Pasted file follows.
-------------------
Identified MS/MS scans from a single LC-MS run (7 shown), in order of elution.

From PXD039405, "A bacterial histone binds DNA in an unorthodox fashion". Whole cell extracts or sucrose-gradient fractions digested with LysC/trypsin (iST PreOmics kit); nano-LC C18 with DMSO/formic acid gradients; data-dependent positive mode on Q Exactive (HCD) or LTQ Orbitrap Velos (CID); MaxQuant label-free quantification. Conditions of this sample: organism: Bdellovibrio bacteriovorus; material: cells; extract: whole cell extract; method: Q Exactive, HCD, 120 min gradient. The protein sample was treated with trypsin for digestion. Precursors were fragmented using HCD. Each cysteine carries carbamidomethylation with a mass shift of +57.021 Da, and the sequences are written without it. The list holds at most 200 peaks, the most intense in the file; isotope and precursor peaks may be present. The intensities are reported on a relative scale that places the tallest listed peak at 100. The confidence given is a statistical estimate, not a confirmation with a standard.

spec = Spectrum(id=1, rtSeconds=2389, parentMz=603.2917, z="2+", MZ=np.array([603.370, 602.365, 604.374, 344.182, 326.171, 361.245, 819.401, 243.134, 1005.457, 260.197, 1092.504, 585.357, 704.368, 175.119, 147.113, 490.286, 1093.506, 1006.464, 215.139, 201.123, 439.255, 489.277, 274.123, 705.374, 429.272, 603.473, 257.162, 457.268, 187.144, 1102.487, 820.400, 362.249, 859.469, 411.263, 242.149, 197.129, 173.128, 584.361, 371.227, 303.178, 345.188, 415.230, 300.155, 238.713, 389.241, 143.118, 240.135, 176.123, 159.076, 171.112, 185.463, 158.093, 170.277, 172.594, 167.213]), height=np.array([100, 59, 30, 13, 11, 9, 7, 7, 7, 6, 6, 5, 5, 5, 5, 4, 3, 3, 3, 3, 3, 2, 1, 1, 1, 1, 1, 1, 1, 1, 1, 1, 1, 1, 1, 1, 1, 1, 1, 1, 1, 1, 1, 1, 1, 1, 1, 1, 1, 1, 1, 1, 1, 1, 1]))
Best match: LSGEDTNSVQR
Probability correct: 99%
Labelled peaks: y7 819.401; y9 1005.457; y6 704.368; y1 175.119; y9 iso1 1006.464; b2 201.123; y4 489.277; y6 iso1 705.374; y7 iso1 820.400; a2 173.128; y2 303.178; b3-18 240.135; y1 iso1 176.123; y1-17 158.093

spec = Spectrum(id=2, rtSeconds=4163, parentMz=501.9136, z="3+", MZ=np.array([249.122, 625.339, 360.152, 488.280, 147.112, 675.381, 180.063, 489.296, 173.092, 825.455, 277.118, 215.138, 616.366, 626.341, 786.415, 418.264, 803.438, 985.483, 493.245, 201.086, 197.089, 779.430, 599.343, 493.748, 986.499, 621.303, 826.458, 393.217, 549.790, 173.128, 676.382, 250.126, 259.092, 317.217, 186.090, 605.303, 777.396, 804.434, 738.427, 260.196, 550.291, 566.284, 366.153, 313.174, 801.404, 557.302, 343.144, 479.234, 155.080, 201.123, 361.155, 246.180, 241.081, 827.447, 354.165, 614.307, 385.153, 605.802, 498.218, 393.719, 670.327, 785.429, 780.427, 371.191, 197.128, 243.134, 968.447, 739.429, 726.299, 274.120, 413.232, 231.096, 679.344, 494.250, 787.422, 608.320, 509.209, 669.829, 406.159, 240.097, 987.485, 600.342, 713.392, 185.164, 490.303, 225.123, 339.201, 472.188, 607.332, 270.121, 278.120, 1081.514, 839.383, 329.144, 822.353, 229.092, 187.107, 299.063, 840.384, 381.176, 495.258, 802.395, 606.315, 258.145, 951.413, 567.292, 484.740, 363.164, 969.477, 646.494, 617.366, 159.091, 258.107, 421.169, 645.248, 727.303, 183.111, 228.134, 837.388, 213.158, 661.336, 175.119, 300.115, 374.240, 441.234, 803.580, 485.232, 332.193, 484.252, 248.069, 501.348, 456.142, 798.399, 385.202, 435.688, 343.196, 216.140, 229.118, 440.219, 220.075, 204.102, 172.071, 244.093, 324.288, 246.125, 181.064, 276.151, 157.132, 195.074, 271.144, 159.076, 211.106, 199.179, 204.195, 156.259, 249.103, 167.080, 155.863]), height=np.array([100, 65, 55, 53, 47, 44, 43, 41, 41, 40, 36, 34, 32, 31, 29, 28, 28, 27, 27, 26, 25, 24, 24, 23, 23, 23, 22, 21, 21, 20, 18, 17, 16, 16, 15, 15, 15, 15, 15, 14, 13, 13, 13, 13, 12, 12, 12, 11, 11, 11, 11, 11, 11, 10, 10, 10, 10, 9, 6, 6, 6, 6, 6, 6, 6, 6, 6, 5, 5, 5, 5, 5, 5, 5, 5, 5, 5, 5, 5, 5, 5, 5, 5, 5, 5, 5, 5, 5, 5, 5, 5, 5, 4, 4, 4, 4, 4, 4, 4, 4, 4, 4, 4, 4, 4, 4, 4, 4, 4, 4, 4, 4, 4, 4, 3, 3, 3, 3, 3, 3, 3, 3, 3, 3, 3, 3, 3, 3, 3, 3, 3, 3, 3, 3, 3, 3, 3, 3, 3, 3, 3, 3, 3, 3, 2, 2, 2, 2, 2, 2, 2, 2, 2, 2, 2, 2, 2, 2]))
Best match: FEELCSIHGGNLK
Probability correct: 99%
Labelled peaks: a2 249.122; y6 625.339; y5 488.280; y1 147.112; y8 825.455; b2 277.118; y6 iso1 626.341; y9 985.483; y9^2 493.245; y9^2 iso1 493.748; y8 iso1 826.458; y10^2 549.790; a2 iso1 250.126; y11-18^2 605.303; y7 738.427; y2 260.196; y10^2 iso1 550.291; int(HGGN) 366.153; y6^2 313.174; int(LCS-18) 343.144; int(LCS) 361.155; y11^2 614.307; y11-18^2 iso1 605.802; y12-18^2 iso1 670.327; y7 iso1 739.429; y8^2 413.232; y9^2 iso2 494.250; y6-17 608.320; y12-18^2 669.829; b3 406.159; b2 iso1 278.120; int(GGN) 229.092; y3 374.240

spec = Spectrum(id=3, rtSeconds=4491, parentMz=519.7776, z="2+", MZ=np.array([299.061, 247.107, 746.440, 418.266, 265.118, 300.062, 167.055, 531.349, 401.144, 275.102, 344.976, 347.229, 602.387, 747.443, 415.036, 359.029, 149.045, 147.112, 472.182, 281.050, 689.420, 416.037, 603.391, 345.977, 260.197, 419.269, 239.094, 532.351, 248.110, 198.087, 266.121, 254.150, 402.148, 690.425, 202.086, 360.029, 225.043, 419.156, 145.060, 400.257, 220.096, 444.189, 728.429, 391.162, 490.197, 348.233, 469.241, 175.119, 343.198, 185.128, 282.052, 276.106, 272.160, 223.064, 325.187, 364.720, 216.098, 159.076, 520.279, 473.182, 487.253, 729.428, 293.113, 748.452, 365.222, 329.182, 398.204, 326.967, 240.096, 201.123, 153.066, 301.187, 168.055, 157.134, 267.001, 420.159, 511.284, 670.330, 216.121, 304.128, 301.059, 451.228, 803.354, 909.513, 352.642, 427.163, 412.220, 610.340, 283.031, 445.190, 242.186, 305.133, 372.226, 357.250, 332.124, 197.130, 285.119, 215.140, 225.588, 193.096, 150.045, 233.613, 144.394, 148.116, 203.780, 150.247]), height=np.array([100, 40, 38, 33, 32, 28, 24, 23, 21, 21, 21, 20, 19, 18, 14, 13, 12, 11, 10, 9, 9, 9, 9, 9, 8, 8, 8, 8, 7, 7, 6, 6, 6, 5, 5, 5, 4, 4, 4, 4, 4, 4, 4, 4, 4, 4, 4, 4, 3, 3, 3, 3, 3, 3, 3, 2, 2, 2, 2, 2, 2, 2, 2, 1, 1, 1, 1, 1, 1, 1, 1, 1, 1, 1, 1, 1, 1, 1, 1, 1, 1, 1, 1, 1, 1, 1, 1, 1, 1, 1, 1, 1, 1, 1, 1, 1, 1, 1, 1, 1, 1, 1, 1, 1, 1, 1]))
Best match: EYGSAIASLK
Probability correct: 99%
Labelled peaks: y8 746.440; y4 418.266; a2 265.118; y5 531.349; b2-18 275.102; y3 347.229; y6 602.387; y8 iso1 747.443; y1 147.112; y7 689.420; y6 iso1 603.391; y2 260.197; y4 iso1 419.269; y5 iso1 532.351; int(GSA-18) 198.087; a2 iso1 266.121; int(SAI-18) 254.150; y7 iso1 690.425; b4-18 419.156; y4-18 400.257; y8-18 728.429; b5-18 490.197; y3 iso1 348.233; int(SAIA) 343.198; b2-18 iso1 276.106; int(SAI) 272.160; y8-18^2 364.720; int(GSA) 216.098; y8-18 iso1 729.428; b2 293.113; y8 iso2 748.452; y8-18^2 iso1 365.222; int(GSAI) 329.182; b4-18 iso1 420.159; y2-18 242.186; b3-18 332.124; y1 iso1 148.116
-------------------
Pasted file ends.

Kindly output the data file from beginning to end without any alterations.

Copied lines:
Identified MS/MS scans from a single LC-MS run (7 shown), in order of elution.

From PXD039405, "A bacterial histone binds DNA in an unorthodox fashion". Whole cell extracts or sucrose-gradient fractions digested with LysC/trypsin (iST PreOmics kit); nano-LC C18 with DMSO/formic acid gradients; data-dependent positive mode on Q Exactive (HCD) or LTQ Orbitrap Velos (CID); MaxQuant label-free quantification. Conditions of this sample: organism: Bdellovibrio bacteriovorus; material: cells; extract: whole cell extract; method: Q Exactive, HCD, 120 min gradient. The protein sample was treated with trypsin for digestion. Precursors were fragmented using HCD. Each cysteine carries carbamidomethylation with a mass shift of +57.021 Da, and the sequences are written without it. The list holds at most 200 peaks, the most intense in the file; isotope and precursor peaks may be present. The intensities are reported on a relative scale that places the tallest listed peak at 100. The confidence given is a statistical estimate, not a confirmation with a standard.

spec = Spectrum(id=1, rtSeconds=2389, parentMz=603.2917, z="2+", MZ=np.array([603.370, 602.365, 604.374, 344.182, 326.171, 361.245, 819.401, 243.134, 1005.457, 260.197, 1092.504, 585.357, 704.368, 175.119, 147.113, 490.286, 1093.506, 1006.464, 215.139, 201.123, 439.255, 489.277, 274.123, 705.374, 429.272, 603.473, 257.162, 457.268, 187.144, 1102.487, 820.400, 362.249, 859.469, 411.263, 242.149, 197.129, 173.128, 584.361, 371.227, 303.178, 345.188, 415.230, 300.155, 238.713, 389.241, 143.118, 240.135, 176.123, 159.076, 171.112, 185.463, 158.093, 170.277, 172.594, 167.213]), height=np.array([100, 59, 30, 13, 11, 9, 7, 7, 7, 6, 6, 5, 5, 5, 5, 4, 3, 3, 3, 3, 3, 2, 1, 1, 1, 1, 1, 1, 1, 1, 1, 1, 1, 1, 1, 1, 1, 1, 1, 1, 1, 1, 1, 1, 1, 1, 1, 1, 1, 1, 1, 1, 1, 1, 1]))
Best match: LSGEDTNSVQR
Probability correct: 99%
Labelled peaks: y7 819.401; y9 1005.457; y6 704.368; y1 175.119; y9 iso1 1006.464; b2 201.123; y4 489.277; y6 iso1 705.374; y7 iso1 820.400; a2 173.128; y2 303.178; b3-18 240.135; y1 iso1 176.123; y1-17 158.093

spec = Spectrum(id=2, rtSeconds=4163, parentMz=501.9136, z="3+", MZ=np.array([249.122, 625.339, 360.152, 488.280, 147.112, 675.381, 180.063, 489.296, 173.092, 825.455, 277.118, 215.138, 616.366, 626.341, 786.415, 418.264, 803.438, 985.483, 493.245, 201.086, 197.089, 779.430, 599.343, 493.748, 986.499, 621.303, 826.458, 393.217, 549.790, 173.128, 676.382, 250.126, 259.092, 317.217, 186.090, 605.303, 777.396, 804.434, 738.427, 260.196, 550.291, 566.284, 366.153, 313.174, 801.404, 557.302, 343.144, 479.234, 155.080, 201.123, 361.155, 246.180, 241.081, 827.447, 354.165, 614.307, 385.153, 605.802, 498.218, 393.719, 670.327, 785.429, 780.427, 371.191, 197.128, 243.134, 968.447, 739.429, 726.299, 274.120, 413.232, 231.096, 679.344, 494.250, 787.422, 608.320, 509.209, 669.829, 406.159, 240.097, 987.485, 600.342, 713.392, 185.164, 490.303, 225.123, 339.201, 472.188, 607.332, 270.121, 278.120, 1081.514, 839.383, 329.144, 822.353, 229.092, 187.107, 299.063, 840.384, 381.176, 495.258, 802.395, 606.315, 258.145, 951.413, 567.292, 484.740, 363.164, 969.477, 646.494, 617.366, 159.091, 258.107, 421.169, 645.248, 727.303, 183.111, 228.134, 837.388, 213.158, 661.336, 175.119, 300.115, 374.240, 441.234, 803.580, 485.232, 332.193, 484.252, 248.069, 501.348, 456.142, 798.399, 385.202, 435.688, 343.196, 216.140, 229.118, 440.219, 220.075, 204.102, 172.071, 244.093, 324.288, 246.125, 181.064, 276.151, 157.132, 195.074, 271.144, 159.076, 211.106, 199.179, 204.195, 156.259, 249.103, 167.080, 155.863]), height=np.array([100, 65, 55, 53, 47, 44, 43, 41, 41, 40, 36, 34, 32, 31, 29, 28, 28, 27, 27, 26, 25, 24, 24, 23, 23, 23, 22, 21, 21, 20, 18, 17, 16, 16, 15, 15, 15, 15, 15, 14, 13, 13, 13, 13, 12, 12, 12, 11, 11, 11, 11, 11, 11, 10, 10, 10, 10, 9, 6, 6, 6, 6, 6, 6, 6, 6, 6, 5, 5, 5, 5, 5, 5, 5, 5, 5, 5, 5, 5, 5, 5, 5, 5, 5, 5, 5, 5, 5, 5, 5, 5, 5, 4, 4, 4, 4, 4, 4, 4, 4, 4, 4, 4, 4, 4, 4, 4, 4, 4, 4, 4, 4, 4, 4, 3, 3, 3, 3, 3, 3, 3, 3, 3, 3, 3, 3, 3, 3, 3, 3, 3, 3, 3, 3, 3, 3, 3, 3, 3, 3, 3, 3, 3, 3, 2, 2, 2, 2, 2, 2, 2, 2, 2, 2, 2, 2, 2, 2]))
Best match: FEELCSIHGGNLK
Probability correct: 99%
Labelled peaks: a2 249.122; y6 625.339; y5 488.280; y1 147.112; y8 825.455; b2 277.118; y6 iso1 626.341; y9 985.483; y9^2 493.245; y9^2 iso1 493.748; y8 iso1 826.458; y10^2 549.790; a2 iso1 250.126; y11-18^2 605.303; y7 738.427; y2 260.196; y10^2 iso1 550.291; int(HGGN) 366.153; y6^2 313.174; int(LCS-18) 343.144; int(LCS) 361.155; y11^2 614.307; y11-18^2 iso1 605.802; y12-18^2 iso1 670.327; y7 iso1 739.429; y8^2 413.232; y9^2 iso2 494.250; y6-17 608.320; y12-18^2 669.829; b3 406.159; b2 iso1 278.120; int(GGN) 229.092; y3 374.240

spec = Spectrum(id=3, rtSeconds=4491, parentMz=519.7776, z="2+", MZ=np.array([299.061, 247.107, 746.440, 418.266, 265.118, 300.062, 167.055, 531.349, 401.144, 275.102, 344.976, 347.229, 602.387, 747.443, 415.036, 359.029, 149.045, 147.112, 472.182, 281.050, 689.420, 416.037, 603.391, 345.977, 260.197, 419.269, 239.094, 532.351, 248.110, 198.087, 266.121, 254.150, 402.148, 690.425, 202.086, 360.029, 225.043, 419.156, 145.060, 400.257, 220.096, 444.189, 728.429, 391.162, 490.197, 348.233, 469.241, 175.119, 343.198, 185.128, 282.052, 276.106, 272.160, 223.064, 325.187, 364.720, 216.098, 159.076, 520.279, 473.182, 487.253, 729.428, 293.113, 748.452, 365.222, 329.182, 398.204, 326.967, 240.096, 201.123, 153.066, 301.187, 168.055, 157.134, 267.001, 420.159, 511.284, 670.330, 216.121, 304.128, 301.059, 451.228, 803.354, 909.513, 352.642, 427.163, 412.220, 610.340, 283.031, 445.190, 242.186, 305.133, 372.226, 357.250, 332.124, 197.130, 285.119, 215.140, 225.588, 193.096, 150.045, 233.613, 144.394, 148.116, 203.780, 150.247]), height=np.array([100, 40, 38, 33, 32, 28, 24, 23, 21, 21, 21, 20, 19, 18, 14, 13, 12, 11, 10, 9, 9, 9, 9, 9, 8, 8, 8, 8, 7, 7, 6, 6, 6, 5, 5, 5, 4, 4, 4, 4, 4, 4, 4, 4, 4, 4, 4, 4, 3, 3, 3, 3, 3, 3, 3, 2, 2, 2, 2, 2, 2, 2, 2, 1, 1, 1, 1, 1, 1, 1, 1, 1, 1, 1, 1, 1, 1, 1, 1, 1, 1, 1, 1, 1, 1, 1, 1, 1, 1, 1, 1, 1, 1, 1, 1, 1, 1, 1, 1, 1, 1, 1, 1, 1, 1, 1]))
Best match: EYGSAIASLK
Probability correct: 99%
Labelled peaks: y8 746.440; y4 418.266; a2 265.118; y5 531.349; b2-18 275.102; y3 347.229; y6 602.387; y8 iso1 747.443; y1 147.112; y7 689.420; y6 iso1 603.391; y2 260.197; y4 iso1 419.269; y5 iso1 532.351; int(GSA-18) 198.087; a2 iso1 266.121; int(SAI-18) 254.150; y7 iso1 690.425; b4-18 419.156; y4-18 400.257; y8-18 728.429; b5-18 490.197; y3 iso1 348.233; int(SAIA) 343.198; b2-18 iso1 276.106; int(SAI) 272.160; y8-18^2 364.720; int(GSA) 216.098; y8-18 iso1 729.428; b2 293.113; y8 iso2 748.452; y8-18^2 iso1 365.222; int(GSAI) 329.182; b4-18 iso1 420.159; y2-18 242.186; b3-18 332.124; y1 iso1 148.116